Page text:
1. The old control areas, numbers and structure have been removed and replaced with four large themed categorised into new clauses namely:
    • Clause 5 Organisational Controls, any control not categorised in an area below is categorised as organisational
    • Clause 6 People Controls, if they concern individual people;
    • Clause 7 Physical Controls, if they concern physical objects;
    • Clause 8 Technological Controls, if they concern technology;
  2. There are options to present controls in different views for different audiences, through:
    • each control in this document has been associated with four attributes (with corresponding attribute values (preceded by “#” to make them searchable), as follows:
  1. a) Control Types (#Preventive, #Detective, #Corrective)
  2. b) Information Security Properties (#Confidentiality, #Integrity, #Availability)
  3. c) Cybersecurity Concepts (#Identify, #Protect, #Detect, #Respond, #Recover)
  4. d) Operational Capabilities
  5. e) Security Domains (#Governance_and_Ecosystem, #Protection, #Defence, #Resilience)
  1. The number of controls have gone down from 114 to 93. Some controls have been collated into higher level controls and other have been discarded.
  2. There are new controls including Information Deletion, Data Masking and Data Leakage Protection which are linked nicely to PI requirements of course but other areas are more Cyber focused or aligned to how risks are changing.
  3. The old controls have been updated and rewritten. Some of these are a complete face-lift and others are less dramatic, but all the controls have been looked at in terms of the changes brought by the areas above and attempted to be aligned with 2021 and where we currently are (Even with a nod to the working remotely changes and mobility which have always been there but now are of a much higher importance then what they were in 2005 or even 2013.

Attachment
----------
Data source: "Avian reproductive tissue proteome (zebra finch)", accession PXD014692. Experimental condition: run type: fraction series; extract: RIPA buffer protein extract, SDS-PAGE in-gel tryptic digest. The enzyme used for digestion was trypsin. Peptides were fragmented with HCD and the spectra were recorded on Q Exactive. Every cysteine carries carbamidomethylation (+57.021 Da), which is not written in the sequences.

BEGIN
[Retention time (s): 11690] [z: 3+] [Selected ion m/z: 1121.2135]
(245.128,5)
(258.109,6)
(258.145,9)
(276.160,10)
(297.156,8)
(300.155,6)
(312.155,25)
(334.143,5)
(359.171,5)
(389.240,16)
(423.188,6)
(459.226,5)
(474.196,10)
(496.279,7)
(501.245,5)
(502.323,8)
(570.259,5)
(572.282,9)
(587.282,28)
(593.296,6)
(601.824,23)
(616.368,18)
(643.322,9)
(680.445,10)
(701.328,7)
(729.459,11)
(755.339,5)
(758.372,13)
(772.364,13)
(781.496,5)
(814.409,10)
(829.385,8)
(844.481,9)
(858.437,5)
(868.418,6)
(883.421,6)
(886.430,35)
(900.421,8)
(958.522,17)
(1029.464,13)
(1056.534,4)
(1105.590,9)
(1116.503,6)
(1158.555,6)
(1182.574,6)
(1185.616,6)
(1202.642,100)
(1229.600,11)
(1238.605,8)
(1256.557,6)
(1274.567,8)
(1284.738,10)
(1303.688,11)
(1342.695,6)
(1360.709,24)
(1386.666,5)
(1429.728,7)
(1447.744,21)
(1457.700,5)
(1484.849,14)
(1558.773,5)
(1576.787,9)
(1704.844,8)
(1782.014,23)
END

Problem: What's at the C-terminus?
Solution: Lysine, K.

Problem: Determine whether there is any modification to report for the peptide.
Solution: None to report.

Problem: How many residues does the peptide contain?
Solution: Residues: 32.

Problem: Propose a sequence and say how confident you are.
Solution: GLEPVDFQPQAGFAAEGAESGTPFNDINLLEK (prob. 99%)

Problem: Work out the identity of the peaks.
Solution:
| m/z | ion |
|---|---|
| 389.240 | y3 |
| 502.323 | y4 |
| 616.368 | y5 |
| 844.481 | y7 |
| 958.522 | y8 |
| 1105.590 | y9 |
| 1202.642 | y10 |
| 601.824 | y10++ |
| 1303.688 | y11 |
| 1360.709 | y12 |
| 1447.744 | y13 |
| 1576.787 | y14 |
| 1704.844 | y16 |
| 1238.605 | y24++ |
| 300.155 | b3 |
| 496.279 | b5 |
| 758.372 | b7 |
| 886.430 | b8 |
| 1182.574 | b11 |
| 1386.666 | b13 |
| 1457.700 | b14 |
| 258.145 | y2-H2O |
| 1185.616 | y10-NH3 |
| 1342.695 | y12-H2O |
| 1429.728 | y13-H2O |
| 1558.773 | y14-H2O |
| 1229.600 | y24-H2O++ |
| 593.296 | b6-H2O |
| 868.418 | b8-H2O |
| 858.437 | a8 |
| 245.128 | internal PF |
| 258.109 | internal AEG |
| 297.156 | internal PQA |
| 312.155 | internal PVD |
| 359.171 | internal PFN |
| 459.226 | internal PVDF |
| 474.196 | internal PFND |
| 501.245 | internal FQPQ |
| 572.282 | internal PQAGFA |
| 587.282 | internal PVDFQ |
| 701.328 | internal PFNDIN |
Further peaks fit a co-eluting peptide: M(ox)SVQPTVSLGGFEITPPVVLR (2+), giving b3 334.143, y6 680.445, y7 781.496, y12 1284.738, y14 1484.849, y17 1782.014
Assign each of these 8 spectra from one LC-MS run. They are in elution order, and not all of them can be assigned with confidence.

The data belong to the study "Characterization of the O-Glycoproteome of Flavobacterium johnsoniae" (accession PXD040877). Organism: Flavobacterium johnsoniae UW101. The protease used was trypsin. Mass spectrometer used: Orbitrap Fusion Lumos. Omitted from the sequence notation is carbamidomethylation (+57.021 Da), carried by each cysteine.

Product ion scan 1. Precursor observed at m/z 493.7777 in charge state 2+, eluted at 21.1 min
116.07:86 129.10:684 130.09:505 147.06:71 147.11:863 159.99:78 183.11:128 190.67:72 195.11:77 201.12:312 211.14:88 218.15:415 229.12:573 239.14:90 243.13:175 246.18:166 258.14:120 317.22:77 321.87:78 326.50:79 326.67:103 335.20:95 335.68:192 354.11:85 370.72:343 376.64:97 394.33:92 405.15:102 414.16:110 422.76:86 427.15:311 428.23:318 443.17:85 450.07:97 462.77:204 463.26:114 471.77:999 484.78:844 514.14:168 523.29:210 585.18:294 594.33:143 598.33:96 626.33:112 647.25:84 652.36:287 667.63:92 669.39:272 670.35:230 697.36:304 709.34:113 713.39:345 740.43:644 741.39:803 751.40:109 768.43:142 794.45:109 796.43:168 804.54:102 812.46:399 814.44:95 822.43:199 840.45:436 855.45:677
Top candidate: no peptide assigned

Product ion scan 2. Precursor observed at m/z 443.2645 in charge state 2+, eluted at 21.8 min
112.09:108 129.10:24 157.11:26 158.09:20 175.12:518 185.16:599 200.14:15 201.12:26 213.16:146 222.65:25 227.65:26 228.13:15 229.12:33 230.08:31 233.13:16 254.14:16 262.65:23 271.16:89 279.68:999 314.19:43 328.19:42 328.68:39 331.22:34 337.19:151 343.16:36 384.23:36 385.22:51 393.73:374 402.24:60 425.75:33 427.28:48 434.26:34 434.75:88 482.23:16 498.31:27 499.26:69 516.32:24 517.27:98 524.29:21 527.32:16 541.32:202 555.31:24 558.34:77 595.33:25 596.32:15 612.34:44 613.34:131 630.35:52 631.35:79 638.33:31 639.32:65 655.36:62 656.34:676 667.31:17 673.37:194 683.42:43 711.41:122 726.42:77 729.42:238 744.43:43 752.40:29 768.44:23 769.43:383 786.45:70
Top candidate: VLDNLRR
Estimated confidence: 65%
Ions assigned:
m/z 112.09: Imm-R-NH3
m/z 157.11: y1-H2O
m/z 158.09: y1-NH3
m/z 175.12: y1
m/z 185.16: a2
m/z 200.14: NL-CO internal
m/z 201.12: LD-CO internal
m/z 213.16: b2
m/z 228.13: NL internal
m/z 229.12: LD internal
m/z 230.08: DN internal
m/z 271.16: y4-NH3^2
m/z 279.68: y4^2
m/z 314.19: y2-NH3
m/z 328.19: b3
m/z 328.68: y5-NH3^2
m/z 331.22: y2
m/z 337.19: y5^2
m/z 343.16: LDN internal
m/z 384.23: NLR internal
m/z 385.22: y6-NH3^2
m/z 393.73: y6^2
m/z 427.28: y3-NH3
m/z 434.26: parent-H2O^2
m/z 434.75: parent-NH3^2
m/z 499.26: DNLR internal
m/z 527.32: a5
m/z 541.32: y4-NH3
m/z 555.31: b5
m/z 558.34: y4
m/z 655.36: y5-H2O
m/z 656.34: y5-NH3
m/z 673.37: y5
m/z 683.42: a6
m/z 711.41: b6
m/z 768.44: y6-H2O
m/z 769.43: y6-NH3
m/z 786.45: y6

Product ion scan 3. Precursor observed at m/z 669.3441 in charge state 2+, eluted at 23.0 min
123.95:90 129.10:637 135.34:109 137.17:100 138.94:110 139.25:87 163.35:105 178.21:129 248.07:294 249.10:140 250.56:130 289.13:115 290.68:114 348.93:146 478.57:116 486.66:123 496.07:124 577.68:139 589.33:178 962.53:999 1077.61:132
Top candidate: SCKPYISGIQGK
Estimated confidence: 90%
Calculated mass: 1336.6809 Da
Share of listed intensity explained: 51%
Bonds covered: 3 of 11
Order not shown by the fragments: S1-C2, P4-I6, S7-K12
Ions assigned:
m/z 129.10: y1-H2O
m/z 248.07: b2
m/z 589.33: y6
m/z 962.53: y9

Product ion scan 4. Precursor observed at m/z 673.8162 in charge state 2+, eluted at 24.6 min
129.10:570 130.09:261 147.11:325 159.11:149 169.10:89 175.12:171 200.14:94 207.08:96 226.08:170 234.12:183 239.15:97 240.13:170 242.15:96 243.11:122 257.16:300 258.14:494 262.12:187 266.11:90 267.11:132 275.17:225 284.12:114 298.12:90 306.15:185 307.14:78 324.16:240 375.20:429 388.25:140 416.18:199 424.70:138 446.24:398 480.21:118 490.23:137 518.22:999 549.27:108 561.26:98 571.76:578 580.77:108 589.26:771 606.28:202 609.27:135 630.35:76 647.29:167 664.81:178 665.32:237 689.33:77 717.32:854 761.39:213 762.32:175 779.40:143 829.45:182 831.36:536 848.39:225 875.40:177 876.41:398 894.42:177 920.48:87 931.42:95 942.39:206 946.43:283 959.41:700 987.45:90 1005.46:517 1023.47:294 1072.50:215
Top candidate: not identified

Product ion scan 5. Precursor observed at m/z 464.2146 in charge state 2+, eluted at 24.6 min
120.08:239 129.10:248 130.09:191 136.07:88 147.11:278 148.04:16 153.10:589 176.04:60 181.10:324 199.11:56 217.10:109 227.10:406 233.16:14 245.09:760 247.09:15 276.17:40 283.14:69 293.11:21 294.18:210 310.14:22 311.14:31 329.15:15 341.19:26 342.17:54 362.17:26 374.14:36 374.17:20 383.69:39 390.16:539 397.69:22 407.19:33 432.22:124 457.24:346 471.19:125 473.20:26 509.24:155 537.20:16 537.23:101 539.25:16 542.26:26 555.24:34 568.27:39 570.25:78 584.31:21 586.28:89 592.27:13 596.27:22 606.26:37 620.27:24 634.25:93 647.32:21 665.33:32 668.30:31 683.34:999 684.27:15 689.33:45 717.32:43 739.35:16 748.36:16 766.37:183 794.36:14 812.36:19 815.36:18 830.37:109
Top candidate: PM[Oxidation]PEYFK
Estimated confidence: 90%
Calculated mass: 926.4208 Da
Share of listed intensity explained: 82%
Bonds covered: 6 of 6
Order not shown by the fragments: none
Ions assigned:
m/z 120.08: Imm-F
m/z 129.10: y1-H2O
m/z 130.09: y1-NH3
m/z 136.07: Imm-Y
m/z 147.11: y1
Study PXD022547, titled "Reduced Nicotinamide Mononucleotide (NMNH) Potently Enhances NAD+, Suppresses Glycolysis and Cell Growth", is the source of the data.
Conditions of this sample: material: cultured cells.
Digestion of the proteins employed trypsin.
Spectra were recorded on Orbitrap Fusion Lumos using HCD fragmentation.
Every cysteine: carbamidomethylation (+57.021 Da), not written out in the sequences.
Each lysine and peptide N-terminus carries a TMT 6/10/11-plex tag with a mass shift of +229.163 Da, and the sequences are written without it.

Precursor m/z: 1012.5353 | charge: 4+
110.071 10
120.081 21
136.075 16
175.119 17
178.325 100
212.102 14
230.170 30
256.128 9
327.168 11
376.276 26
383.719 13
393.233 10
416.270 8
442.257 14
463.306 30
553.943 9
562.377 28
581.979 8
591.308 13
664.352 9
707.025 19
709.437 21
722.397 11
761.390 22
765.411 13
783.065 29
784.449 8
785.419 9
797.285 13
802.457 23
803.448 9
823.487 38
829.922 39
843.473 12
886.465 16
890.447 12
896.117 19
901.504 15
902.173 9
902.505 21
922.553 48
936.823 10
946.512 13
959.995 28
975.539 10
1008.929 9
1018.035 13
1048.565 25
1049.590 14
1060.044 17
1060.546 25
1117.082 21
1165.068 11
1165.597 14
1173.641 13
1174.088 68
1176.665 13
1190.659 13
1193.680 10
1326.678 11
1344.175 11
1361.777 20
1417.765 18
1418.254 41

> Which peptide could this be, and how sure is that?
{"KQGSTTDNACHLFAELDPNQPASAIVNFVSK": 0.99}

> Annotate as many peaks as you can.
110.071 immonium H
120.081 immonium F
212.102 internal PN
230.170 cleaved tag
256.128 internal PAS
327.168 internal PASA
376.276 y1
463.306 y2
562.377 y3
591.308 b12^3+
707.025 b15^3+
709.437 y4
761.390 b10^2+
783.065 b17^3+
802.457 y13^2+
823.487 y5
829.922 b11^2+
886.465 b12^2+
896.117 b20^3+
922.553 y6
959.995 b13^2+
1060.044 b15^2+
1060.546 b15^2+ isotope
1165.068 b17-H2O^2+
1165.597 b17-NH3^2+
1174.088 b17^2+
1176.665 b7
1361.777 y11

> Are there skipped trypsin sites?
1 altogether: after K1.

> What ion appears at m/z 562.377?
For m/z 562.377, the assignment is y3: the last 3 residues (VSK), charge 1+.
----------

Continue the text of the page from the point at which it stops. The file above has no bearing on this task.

Summary

Well, for the most part I like it and believe that anything that simplifies while making sure that the critical control objectives are still met is the way to go. The controls that were removed do not seem to be too controversial in the main, but more about that in the next article. The Themes are an easy way to position the controls as there is an appendix showing how everything matches to the previous version for those who want to keep things the same or migrate slower.

The Technology Controls are the main aspect which has been evolving over the versions as we realise that the information landscape and security is complex and almost impossible to manage with manual controls, so technology controls become critical to defend against these threats. But of course, this section can be debated on in terms of specific controls selected and what was left out.

Next Time

This is just an overview folks so what I will do is dive deeper and the next article will be focused more on the first theme – Organisational Controls, what they are about and how they are different to the old way.

Thanks for your support and until next time.

Bevan Lane | Founder | Infosec Consulting ZA

Infosec Consulting ZA is a certified partner of Hicomply